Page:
The substantive content on this visit probably mattered less than the show, or rather the show was the content this time, to a large degree. There was a face-to-face meeting ahead of all the other scheduled events at which MT and the President spoke alone: no one else was present and so no record was made, a practice which they often followed later. (There is a document in the file setting out topics she wanted to raise in her meeting with the President, but it is an improbably long shopping list, so not much of a guide to what actually was said.) At the plenary meeting which came immediately after, the conversation began with a general discussion of East-West issues, but swiftly focussed on Central America, registering the President's strong concern with a region where Britain had few direct interests, aside from Belize.
Personnel mattered. The British Foreign Secretary was present this time, which was generally not true on MT's later visits to Washington. Perhaps this was because the British at this point were keen to bolster the role of the US Secretary of State, Al Haig, whose earlier experience as NATO commander was thought to make him more attuned to European sensibilities than many others in the Administration. One early feature of the British approach to the Reagan Administration was a belief that it might prove excessively 'Californian', by which was meant Pacific rather than Atlantic-oriented. This sophisticated-sounding analysis was in fact misleading and shallow. Californians felt as strongly as any other Americans about the Cold War, and there was no member of the Administration more Anglophile than Caspar Weinberger, the new Secretary of Defence, a San Franciscan who had tried to joined the RAF in 1940 but been turned down. It was fortunate from the British point of view that he lived to fight another day.
Documents on the visit are present here in two forms: selected key documents, or whole files. Please note that the files are quite large. Files have been filmed under less than perfect conditions; later in the year better quality images will be substituted. The admin file is included to give some sense of the complexity of a visit of this kind. Besides schedules and the like, it includes many thank you letters on both sides.
|PREM19/600||USA: (Feb 1981 visit - policy) Part 1||[1981 Jan 2 - Feb 28]||70MB|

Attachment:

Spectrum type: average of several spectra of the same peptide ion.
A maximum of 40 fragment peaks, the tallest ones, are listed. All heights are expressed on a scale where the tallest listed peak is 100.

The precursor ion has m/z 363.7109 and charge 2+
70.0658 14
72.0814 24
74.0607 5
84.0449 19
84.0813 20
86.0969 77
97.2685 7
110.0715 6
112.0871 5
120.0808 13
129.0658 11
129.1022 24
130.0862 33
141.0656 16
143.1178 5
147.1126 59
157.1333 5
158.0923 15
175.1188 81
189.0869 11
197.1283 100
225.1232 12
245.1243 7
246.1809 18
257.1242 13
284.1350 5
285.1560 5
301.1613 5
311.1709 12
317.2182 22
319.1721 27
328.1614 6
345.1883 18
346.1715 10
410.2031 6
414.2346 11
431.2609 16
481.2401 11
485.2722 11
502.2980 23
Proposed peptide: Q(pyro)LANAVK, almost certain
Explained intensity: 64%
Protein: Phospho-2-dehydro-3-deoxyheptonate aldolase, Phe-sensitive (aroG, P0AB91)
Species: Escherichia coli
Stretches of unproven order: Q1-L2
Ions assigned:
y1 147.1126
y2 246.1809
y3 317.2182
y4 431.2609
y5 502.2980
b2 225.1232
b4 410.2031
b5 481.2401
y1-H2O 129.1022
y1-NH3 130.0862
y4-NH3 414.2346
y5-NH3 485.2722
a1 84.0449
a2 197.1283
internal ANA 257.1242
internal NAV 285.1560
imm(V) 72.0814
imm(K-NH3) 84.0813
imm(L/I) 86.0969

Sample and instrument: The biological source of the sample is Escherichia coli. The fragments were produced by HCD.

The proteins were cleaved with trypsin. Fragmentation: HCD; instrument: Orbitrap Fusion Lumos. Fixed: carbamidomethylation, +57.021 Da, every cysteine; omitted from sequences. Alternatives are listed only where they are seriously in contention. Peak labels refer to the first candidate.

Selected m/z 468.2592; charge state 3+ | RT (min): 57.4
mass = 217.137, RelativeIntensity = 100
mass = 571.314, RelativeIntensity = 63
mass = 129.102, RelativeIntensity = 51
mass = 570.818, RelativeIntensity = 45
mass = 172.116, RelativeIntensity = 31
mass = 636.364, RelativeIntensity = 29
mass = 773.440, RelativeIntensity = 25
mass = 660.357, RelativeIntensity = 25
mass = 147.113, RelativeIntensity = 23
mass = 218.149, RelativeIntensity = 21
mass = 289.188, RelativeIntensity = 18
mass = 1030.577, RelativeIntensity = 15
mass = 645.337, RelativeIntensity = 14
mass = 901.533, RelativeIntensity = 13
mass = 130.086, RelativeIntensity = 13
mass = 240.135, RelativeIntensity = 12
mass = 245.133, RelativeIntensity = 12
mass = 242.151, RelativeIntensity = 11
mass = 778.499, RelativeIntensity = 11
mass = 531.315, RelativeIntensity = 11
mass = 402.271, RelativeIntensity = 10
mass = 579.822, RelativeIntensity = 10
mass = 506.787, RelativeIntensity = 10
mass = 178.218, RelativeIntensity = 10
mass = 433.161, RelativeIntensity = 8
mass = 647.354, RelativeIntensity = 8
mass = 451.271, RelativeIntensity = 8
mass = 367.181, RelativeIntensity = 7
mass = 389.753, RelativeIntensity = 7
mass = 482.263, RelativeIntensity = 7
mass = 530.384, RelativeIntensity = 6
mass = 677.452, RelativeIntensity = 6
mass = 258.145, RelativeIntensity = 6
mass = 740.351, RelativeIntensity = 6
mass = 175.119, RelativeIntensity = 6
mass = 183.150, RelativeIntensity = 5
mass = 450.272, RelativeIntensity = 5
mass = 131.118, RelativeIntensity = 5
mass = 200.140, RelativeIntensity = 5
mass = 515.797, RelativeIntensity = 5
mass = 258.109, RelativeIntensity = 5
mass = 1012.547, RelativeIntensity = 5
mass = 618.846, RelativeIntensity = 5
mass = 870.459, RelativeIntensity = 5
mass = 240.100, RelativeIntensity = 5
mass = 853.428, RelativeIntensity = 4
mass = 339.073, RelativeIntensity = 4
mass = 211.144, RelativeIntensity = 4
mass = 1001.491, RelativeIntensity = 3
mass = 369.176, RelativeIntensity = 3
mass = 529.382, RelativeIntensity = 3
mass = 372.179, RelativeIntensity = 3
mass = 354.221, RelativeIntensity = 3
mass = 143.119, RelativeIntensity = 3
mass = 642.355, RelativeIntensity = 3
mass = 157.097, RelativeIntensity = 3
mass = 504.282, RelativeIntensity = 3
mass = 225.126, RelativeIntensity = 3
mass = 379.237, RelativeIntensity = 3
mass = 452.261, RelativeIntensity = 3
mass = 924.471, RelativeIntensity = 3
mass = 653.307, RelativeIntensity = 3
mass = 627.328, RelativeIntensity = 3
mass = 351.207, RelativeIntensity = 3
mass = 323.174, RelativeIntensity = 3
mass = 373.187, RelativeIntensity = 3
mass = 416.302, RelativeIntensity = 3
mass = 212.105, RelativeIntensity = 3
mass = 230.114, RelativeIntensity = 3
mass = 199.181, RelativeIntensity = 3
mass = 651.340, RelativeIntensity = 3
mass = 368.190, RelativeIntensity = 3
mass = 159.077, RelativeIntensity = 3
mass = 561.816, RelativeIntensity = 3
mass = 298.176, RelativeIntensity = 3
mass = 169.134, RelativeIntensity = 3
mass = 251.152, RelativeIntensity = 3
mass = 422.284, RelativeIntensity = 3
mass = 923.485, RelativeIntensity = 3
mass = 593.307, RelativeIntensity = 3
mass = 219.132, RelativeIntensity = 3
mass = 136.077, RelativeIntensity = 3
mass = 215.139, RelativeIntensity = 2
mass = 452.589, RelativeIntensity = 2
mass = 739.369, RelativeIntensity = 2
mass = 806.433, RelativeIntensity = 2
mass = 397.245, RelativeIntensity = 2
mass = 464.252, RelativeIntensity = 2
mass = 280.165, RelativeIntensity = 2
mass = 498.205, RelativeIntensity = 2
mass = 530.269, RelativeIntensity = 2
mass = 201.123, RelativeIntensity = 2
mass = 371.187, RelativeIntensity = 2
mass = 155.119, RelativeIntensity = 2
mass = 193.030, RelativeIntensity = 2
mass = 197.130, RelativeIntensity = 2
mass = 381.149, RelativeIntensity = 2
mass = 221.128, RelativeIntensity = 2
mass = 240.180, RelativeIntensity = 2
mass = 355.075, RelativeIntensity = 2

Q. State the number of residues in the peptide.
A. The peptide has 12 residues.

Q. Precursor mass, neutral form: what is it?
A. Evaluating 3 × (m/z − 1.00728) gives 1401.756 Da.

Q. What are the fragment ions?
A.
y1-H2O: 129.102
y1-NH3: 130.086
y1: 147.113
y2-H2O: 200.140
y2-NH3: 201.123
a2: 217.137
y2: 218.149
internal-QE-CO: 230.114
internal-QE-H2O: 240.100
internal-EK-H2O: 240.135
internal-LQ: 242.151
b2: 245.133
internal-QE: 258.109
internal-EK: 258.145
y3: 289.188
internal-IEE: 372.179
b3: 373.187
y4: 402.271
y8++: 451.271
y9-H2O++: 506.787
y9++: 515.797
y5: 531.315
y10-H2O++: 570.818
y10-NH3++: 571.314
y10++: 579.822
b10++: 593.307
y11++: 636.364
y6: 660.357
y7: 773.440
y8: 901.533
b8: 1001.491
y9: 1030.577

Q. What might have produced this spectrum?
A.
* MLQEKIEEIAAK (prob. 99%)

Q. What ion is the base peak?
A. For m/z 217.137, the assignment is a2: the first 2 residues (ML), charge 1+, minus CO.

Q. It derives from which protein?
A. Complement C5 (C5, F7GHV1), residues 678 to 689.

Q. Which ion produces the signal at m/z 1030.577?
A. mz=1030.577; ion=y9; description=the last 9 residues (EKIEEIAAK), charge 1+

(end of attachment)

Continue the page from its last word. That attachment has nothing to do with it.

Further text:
|PREM19/601||USA: (Feb 1981 visit - admin) Part 2||[1981 Feb 25 - Sep 3]||30MB|
A surprise appearance in the 1981 release is a key file on Britain's nuclear deterrent. Generally, understandably enough, policy towards nuclear weapons has been thought to require extended closure beyond the statutory 30 years.
The file concerns the negotiations between Britain and the US regarding our acquisition of the Trident missile, in replacement for the ageing Polaris system originally sold to Britain by the Kennedy Administration. MT had first approached the US on this subject during a visit to Washington in December 1979, raising it personally with President Carter, who signified a willingness to make a deal once the SALT II Treary had been ratified.
This was an important qualification. SALT II was never ratified, as it turned out, so after a while that constraint fell away, but a sensitivity to political cross-winds of this kind made the negotiation fraught from the British point of view. The Carter Administration had qualms about the reaction of European allies as to British acquisition of a powerful new deterrent, particularly the French, who had their own deterrent and were touchy about all matters American, and the West Germans, who had public opinion problems arising from the decision in late 1979 to station Cruise and Pershing in Europe to counter the deployment of Soviet SS20s. A senior British official was tasked with the detailed negotiation - someone whose comings and goings in Washington would attract no press scrutiny, inconspicuous therefore in a way that a minister could never be - and at one point he raises (if only to dismiss) the notion that the Carter Administration was "stringing us along", so slow had the pace become. The British view of US motives in supplying the system is interesting. We believed they thought we would be forced to build our own system if they did not supply Trident, eating into funds available for conventional defence.
In the end the deal was done, supposedly wrapped up by July 1980 when a public exchange of letters took place between President and PM. Unpublished side letters dealt with sensitive topics like the US supply of plutonium and arrangements for offset expenditures to compensate Britain for the funds being spent in the US.